Above: Most common MRI Sequences and their Approximate TR and TE times.

T1-weighted imaging can also be performed while infusing Gadolinium (Gad). Gad is a non-toxic paramagnetic contrast enhancement agent. When injected during the scan, Gad changes signal intensities by shortening T1. Thus, Gad is very bright on T1-weighted images. Gad enhanced images are especially useful in looking at vascular structures and breakdown in the blood-brain barrier [e.g., tumors, abscesses, inflammation (herpes simplex encephalitis, multiple sclerosis, etc.)].

Diffusion weighted imaging (DWI) is designed to detect the random movements of water protons. Water molecules diffuse relatively freely in the extracellular space; their movement is significantly restricted in the intracellular space. Spontaneous movements, referred to as diffusion, rapidly become restricted in ischemic brain tissue. During ischemia, the sodium - potassium pump shuts down and sodium accumulates intracellularly. Water then shifts from the extracellular to the intracellular space due to the osmotic gradient. As water movement becomes restricted intracellularly, this results in an extremely bright signal on DWI. Thus, DWI is an extremely sensitive method for detecting acute stroke.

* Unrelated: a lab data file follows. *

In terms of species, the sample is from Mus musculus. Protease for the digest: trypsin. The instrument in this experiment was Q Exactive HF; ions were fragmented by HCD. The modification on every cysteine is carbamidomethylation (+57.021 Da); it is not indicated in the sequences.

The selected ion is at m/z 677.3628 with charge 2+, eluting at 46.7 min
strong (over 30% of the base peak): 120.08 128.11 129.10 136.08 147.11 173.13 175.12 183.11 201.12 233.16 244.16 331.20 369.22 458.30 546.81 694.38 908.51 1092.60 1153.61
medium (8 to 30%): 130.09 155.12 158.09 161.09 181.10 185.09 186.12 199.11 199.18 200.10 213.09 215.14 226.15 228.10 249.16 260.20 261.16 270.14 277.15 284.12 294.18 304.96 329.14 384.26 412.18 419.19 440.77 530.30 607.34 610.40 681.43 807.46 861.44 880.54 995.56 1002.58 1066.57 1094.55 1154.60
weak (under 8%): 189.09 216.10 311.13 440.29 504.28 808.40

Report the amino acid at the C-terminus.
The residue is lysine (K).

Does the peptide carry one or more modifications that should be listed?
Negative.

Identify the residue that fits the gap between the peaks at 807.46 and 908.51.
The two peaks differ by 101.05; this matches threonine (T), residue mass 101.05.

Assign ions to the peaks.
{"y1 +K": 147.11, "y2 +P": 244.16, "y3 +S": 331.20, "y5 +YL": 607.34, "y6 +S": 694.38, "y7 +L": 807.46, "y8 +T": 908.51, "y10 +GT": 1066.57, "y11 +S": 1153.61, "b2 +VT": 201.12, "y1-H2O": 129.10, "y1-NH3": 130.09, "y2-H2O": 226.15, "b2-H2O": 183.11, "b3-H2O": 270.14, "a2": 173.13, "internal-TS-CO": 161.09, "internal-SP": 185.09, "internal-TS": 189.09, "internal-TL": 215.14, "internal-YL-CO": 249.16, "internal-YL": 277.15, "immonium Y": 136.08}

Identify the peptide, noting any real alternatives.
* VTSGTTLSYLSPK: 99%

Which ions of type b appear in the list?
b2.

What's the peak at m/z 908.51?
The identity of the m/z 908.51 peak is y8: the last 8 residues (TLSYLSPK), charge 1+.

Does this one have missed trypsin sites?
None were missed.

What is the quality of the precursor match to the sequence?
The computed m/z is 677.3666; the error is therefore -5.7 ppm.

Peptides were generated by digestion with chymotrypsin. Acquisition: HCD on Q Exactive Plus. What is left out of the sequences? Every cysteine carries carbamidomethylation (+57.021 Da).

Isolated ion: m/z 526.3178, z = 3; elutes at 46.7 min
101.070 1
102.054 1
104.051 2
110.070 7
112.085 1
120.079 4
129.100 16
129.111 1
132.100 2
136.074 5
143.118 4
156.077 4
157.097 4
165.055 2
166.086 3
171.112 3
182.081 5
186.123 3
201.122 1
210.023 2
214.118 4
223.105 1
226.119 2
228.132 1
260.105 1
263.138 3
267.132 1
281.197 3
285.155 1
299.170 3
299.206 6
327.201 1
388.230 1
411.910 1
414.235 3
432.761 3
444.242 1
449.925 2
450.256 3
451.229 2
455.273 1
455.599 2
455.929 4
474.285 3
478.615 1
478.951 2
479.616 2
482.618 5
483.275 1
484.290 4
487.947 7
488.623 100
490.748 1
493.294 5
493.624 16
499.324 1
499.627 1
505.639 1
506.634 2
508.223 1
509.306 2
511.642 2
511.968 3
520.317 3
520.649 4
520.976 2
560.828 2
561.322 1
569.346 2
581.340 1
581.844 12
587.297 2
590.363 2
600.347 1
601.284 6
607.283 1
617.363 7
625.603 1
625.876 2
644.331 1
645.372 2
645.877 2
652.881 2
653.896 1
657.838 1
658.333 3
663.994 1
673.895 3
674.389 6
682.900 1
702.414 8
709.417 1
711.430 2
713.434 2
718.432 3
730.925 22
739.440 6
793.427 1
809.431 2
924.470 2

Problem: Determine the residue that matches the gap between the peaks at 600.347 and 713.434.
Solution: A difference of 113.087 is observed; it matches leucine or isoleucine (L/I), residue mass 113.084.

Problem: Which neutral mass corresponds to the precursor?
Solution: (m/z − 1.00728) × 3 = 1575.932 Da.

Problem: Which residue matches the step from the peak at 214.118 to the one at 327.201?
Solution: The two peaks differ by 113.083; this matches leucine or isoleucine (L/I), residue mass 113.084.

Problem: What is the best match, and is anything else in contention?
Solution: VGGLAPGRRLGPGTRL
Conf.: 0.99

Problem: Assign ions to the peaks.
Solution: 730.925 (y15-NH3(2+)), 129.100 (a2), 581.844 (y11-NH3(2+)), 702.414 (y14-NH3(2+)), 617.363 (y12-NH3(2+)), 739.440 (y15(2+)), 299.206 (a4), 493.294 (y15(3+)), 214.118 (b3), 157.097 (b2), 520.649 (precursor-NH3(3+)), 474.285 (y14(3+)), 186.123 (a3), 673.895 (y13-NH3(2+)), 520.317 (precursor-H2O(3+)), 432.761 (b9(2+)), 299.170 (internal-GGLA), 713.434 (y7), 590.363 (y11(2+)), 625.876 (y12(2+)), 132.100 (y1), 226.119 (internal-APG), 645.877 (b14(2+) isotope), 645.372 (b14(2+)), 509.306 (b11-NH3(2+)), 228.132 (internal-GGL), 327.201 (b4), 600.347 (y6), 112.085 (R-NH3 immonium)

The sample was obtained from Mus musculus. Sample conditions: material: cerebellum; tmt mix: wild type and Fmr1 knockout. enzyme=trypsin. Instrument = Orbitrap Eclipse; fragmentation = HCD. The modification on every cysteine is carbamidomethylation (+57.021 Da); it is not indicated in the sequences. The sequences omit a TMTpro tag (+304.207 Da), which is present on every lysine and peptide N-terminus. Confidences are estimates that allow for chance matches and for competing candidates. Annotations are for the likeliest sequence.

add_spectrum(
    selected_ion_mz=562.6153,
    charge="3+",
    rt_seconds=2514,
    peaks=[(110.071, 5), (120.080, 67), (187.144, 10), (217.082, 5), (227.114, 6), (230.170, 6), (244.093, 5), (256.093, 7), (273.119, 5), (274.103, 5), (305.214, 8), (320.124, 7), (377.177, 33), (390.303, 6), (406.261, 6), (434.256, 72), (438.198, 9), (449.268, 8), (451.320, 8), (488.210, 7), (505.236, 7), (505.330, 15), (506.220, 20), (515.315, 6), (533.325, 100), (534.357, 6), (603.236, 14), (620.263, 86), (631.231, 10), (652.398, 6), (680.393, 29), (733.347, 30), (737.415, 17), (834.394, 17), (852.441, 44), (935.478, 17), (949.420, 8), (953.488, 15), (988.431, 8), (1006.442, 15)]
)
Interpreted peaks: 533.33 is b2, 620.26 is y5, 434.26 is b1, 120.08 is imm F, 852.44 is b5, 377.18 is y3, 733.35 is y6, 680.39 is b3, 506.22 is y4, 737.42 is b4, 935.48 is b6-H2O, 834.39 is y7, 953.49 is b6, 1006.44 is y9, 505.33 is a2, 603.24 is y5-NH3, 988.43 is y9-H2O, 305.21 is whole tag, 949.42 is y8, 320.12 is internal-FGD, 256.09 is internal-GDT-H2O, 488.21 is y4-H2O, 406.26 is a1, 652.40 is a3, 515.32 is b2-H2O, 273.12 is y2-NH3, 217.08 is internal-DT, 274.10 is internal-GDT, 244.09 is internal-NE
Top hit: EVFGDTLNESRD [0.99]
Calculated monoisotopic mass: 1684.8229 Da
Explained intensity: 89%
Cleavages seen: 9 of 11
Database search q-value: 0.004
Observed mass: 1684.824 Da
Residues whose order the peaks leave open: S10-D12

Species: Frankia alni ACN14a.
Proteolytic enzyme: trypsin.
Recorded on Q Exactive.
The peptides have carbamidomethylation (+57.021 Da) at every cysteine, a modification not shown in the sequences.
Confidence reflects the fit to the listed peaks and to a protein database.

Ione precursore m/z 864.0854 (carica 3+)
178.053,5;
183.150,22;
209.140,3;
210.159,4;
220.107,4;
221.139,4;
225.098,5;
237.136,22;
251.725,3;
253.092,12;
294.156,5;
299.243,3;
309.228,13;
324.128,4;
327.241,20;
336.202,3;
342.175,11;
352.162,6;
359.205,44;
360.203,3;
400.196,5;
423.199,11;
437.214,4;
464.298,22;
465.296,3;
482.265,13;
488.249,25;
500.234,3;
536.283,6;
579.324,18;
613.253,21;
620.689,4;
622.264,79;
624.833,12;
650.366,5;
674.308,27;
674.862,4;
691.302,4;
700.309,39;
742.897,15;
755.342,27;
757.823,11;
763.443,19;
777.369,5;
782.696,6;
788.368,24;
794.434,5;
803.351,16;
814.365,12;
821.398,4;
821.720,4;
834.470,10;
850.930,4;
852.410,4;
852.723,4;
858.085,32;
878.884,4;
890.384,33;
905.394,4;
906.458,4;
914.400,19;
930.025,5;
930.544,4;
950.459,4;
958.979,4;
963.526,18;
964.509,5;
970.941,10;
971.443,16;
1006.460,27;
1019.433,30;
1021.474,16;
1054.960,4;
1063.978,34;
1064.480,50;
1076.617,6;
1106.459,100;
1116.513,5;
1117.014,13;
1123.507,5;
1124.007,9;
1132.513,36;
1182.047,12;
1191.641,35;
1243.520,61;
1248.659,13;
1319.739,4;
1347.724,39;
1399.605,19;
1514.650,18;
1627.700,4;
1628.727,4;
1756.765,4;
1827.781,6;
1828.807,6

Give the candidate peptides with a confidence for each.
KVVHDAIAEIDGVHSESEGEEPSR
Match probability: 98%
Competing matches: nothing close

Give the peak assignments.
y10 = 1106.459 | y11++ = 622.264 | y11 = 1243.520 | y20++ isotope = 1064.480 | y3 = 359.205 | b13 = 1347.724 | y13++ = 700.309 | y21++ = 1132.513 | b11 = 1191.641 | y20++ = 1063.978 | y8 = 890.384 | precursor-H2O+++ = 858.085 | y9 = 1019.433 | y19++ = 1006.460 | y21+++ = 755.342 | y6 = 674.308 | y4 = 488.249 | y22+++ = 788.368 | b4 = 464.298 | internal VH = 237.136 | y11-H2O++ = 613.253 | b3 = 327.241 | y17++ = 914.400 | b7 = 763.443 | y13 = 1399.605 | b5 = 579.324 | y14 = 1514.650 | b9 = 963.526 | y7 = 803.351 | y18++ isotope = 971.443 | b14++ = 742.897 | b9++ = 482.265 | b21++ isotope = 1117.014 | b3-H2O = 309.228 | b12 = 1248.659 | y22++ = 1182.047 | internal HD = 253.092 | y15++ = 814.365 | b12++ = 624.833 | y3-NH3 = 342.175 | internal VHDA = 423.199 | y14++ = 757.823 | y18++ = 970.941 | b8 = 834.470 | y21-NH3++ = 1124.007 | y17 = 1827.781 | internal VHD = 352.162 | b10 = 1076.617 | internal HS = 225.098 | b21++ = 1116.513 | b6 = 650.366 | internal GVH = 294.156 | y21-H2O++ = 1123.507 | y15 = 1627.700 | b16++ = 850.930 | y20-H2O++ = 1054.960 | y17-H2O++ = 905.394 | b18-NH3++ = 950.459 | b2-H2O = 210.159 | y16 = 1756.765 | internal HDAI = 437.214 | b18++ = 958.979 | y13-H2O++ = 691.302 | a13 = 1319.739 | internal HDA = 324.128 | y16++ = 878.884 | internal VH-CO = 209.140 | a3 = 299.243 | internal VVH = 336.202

Comparison of T1 vs. T2 vs. Flair (Brain)

Tissue

T1-Weighted T2-Weighted Flair
CSF Dark Bright Dark
White Matter Light Dark Gray Dark Gray
Cortex Gray Light Gray Light Gray
Fat (within bone marrow) Bright Light Light

Inflammation
(infection, demyelination)

Dark Bright Bright

Comparison of T1 vs. T1 with Gadolinium

 

Note the Gad Enhanced Bright Signal in the Blood Vessels


Comparison of Flair vs. Diffusion-weighted

Note the Acute Infarction Only Seen on DWI


Comparison of T1 vs. T2 - Spine